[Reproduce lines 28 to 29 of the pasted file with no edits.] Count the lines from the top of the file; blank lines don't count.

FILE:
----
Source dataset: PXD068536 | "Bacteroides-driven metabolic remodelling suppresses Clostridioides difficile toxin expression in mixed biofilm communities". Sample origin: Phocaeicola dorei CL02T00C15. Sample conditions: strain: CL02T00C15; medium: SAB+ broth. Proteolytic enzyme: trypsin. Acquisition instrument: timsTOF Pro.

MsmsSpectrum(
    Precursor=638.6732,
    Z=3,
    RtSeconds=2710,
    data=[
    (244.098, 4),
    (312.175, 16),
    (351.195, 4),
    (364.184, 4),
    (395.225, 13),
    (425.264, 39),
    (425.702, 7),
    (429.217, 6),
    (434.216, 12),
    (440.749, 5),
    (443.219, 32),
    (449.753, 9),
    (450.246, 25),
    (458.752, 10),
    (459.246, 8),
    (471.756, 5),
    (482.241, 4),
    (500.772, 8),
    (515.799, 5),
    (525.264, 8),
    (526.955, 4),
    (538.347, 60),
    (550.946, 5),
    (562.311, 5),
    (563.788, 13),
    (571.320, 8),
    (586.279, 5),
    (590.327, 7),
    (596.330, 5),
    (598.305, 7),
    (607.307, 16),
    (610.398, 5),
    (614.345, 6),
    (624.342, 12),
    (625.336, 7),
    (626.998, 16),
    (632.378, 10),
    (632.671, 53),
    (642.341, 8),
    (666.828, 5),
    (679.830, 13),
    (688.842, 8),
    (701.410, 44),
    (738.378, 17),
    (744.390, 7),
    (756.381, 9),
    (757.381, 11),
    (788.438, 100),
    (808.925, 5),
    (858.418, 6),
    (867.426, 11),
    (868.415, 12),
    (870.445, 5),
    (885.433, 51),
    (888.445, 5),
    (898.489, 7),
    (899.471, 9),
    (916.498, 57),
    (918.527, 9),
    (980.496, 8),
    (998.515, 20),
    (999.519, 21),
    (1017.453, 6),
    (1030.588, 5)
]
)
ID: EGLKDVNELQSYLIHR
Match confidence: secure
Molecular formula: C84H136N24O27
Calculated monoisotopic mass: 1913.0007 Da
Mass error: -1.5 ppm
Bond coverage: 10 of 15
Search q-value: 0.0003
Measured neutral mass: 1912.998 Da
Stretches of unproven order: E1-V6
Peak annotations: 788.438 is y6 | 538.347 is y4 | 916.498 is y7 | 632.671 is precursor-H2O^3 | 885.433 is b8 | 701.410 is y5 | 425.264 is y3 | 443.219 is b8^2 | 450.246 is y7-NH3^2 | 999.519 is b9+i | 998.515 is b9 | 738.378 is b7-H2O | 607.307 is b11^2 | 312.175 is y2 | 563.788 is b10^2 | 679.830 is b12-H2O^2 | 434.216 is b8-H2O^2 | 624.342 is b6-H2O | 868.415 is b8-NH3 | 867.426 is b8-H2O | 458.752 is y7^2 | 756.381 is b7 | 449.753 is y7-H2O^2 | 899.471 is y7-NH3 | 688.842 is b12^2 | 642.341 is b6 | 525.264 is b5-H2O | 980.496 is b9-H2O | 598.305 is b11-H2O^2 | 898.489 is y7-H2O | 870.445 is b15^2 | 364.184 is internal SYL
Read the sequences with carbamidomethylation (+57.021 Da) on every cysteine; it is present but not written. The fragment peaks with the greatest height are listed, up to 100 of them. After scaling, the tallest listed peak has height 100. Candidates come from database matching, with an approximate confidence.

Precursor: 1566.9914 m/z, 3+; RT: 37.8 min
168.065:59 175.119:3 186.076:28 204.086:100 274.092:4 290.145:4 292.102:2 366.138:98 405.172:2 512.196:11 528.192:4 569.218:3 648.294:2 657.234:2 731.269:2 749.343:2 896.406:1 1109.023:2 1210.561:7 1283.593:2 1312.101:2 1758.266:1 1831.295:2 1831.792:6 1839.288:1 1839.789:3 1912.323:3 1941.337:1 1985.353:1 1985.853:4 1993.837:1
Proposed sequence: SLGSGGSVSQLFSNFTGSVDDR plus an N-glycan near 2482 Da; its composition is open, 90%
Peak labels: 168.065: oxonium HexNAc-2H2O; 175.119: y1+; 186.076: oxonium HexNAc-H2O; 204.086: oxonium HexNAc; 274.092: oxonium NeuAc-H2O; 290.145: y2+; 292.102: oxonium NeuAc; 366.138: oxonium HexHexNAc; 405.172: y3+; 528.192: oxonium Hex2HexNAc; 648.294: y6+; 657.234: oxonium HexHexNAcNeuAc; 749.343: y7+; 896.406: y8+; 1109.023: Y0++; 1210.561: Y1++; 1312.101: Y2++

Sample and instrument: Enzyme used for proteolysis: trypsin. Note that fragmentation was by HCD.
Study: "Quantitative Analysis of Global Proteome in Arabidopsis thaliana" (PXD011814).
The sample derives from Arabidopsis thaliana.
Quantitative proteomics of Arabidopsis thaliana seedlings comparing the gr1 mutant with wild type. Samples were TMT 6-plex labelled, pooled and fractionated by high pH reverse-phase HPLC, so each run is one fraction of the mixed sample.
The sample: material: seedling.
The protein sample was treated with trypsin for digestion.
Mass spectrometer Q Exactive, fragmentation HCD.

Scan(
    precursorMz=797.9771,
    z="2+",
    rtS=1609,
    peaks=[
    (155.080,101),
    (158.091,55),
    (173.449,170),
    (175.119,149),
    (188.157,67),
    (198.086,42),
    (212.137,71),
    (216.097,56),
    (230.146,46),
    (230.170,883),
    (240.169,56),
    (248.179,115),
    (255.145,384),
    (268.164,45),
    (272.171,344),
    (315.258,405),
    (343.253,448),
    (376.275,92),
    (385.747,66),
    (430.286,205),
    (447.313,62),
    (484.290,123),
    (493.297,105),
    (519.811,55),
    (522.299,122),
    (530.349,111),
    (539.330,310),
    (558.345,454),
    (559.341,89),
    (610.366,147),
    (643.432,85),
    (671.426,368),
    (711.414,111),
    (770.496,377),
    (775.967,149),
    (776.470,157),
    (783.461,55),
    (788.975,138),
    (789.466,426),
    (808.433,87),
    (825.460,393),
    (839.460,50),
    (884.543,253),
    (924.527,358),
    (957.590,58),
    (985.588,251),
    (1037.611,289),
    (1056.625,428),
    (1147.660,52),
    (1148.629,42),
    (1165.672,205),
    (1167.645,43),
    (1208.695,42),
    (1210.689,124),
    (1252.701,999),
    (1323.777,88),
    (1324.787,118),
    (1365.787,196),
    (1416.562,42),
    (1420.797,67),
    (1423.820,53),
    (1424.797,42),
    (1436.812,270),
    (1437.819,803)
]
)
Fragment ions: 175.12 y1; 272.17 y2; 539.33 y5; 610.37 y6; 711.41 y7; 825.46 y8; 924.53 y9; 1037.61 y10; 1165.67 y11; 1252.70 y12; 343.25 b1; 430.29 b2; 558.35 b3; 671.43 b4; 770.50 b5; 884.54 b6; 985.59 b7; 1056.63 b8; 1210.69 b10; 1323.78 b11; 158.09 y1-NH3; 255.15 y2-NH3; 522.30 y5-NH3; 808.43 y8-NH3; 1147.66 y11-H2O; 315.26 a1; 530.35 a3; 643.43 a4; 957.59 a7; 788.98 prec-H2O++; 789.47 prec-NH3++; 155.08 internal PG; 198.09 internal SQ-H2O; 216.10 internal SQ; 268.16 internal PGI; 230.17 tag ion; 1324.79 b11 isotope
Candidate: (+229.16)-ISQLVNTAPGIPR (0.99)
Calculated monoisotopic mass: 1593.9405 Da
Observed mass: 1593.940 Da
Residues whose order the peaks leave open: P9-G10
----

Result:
    (538.347, 60),
    (550.946, 5),